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Step Lightly: A Space-Age Treadmill That Reproduces Microgravity on Earth [Slide Show]

Rehabbing soldiers, seniors and surgery patients alike find comfort in a gravity-negating treadmill inspired by efforts to keep astronauts healthy and strong during extended orbital missions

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DEFYING GRAVITY

The lower-body positive pressure system evolved into the AlterG, seen here. The device can alleviate up to 80 percent of a person's weight by lessening the gravitational pull on that person's mass.....[ More ]

COLBERT

Astronaut Sunni Williams runs on the first treadmill installed on the International Space Station . Engineers applied lessons from the first treadmill when they designed the "Combined Operational Load Bearing External Resistance Treadmill," or COLBERT , named after comedian Steven Colbert.....[ More ]

WARRIOR

U.S. Army Sgt. Damon Warren recuperates from injuries sustained during combat in Iraq with the help of an AlterG at Peak Physical Therapy and Sports Medicine in Plano, Tex., near his hometown of Carrollton....[ More ]

TEAM EFFORT

Palo Alto VA employee Doug Schwandt (pictured here in the prototype air-differential pressure bubble) was the primary designer of the lower-body positive pressure system.....[ More ]

STAYING POSITIVE

Charles in a side view of the lower-body positive pressure system. The researchers believed that the use of air pressure as a way of applying a strong force—equal to body weight—to astronauts during treadmill exercise that would work better than the waist harness system in use.....[ More ]

ALTERG'S PREDECESSOR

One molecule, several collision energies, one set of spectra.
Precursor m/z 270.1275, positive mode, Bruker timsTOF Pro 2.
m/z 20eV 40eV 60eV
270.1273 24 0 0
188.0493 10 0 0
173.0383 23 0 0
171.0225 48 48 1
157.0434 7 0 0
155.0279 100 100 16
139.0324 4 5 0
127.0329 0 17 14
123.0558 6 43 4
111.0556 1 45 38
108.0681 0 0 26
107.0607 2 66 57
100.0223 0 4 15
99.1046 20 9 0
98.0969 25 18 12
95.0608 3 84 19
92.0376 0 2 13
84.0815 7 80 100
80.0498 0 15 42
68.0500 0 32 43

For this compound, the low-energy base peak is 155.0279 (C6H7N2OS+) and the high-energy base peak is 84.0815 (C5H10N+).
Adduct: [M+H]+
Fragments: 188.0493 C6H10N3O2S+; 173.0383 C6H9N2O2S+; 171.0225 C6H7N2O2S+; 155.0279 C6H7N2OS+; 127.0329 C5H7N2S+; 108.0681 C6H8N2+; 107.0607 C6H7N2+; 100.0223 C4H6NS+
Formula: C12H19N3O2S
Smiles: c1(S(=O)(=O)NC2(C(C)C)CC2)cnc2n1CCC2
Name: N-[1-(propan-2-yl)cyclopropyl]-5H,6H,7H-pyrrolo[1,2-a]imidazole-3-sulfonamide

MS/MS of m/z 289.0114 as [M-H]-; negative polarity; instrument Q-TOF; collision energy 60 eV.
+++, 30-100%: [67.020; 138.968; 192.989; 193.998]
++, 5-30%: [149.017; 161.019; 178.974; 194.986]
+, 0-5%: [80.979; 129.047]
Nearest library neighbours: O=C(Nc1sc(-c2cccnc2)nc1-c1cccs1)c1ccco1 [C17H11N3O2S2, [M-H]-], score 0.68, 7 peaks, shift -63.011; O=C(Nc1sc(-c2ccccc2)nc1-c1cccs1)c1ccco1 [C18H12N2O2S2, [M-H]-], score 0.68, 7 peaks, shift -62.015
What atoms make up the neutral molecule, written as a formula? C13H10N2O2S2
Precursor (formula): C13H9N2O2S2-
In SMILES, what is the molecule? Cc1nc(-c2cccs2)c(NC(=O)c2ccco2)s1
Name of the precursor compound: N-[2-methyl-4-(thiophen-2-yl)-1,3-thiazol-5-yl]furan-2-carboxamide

Charles demonstrates a lower-body positive pressure system designed to unload the body with air pressure in July 1998 at the Palo Alto VA. Charles Burgar [ far left ], the VA Rehabilitation Research and Development medical director at the time, was the principal investigator funded to study the concept for stroke rehabilitation.....[ More ]

EARLY DAYS

Engineer Greg Breit [left] runs the computerized pressure control system while Whalen walks in the device. Whalen researched exercise devices that the U.S. and Soviet Union had developed for astronauts and cosmonauts.....[ More ]

THE ONION

In a photo from 1994 or early 1995 Whalen is walking and jogging in the upper-body positive pressure device (which he says resembles an onion). He recalls walking and running at 130 percent and 160 percent of his body weight.....[ More ]

PACKING ON THE POUNDS

Charles stands on a scale and finds that air pressure within the fabric bubble increased his (effective) body weight by well more than 45 kilograms.....[ More ]

NEGATIVE PRESSURE

John Charles, NASA program scientist for the Human Research Program (HRP), tests the prototype air-differential pressure bubble in July of 1998 at the at the Palo Alto Veterans Affairs hospital. Robert Whalen stands to Charles's left.....[ More ]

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